Seeing mountain gorillas in the wild in Rwanda is a bucket-list experience. Not only is it a bit expensive, but it requires quite a long trip, followed by potentially hours of hiking through the jungle to find one of the 12 gorilla families living in Volcanoes National Park.
So when someone finds them, it nearly goes without saving that they’ll be taking photos and likely sharing them on Instagram. But thanks to a new program from Visit Rwanda, the Rwanda Development Board, and the country’s Volcanoes National Park, those posts can do more than just garner a few new followers: they can help keep gorillas alive.
Introduced in October 2022, GorillaGram is a new platform available to researchers and scientists. GorillaGram is an Instagram aggregator, pulling photos from Instagram based on tags used under each photo or video. Each gorilla family in the park has a hashtag so visitors can become citizen scientists, capturing photos of the gorillas’ “recorded behavior, changes to the group, interactions of interest, and even alerts to any injuries or concerns,” says Michaella Rugwizangoga, Chief Tourism Officer of the Rwanda Development Board.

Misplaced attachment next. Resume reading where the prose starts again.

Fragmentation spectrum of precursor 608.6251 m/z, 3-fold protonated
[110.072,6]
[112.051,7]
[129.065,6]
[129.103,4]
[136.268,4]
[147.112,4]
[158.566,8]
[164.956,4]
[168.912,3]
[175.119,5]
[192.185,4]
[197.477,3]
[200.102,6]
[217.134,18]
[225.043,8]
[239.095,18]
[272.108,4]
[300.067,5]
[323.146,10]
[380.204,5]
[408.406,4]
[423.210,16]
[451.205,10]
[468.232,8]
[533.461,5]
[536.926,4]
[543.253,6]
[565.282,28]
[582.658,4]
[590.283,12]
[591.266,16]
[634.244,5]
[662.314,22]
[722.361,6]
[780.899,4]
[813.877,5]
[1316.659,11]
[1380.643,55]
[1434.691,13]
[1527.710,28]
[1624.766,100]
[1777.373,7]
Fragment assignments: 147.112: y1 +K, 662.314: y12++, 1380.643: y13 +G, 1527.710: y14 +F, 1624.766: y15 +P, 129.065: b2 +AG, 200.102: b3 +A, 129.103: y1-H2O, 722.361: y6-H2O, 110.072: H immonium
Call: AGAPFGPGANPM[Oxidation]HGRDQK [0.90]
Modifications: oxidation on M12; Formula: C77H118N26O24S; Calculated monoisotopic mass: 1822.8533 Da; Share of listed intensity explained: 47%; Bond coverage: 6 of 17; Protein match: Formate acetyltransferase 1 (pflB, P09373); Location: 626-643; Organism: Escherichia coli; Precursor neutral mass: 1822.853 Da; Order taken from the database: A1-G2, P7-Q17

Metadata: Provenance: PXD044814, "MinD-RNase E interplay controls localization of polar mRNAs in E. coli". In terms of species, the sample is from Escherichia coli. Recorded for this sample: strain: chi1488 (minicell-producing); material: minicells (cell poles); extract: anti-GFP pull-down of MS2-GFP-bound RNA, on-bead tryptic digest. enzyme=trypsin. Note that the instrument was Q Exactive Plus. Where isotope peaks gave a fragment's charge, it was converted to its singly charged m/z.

It also allows guests to check up on the families they meet after their visits, creating an ongoing connection between travelers and the world’s largest primates. Users can even follow the families, called troupes, on Instagram.
Because the tags are not geotags, but simple hashtags specific to each family, no location data is recorded. That, combined with the fact that the park only issues 80 ranger-guided tracking permits per day, ensures that the increased data won’t lead to overtourism or threaten the gorillas. No one is allowed to visit the gorillas without a guide.
Once guided visitors find a gorilla family, their guides will let them know what family it is to ensure they use the appropriate tags. But additional personnel from the park will keep an eye on GorillaGram to monitor the tags and ensure they’re accurate to ensure user error doesn’t skew the research data.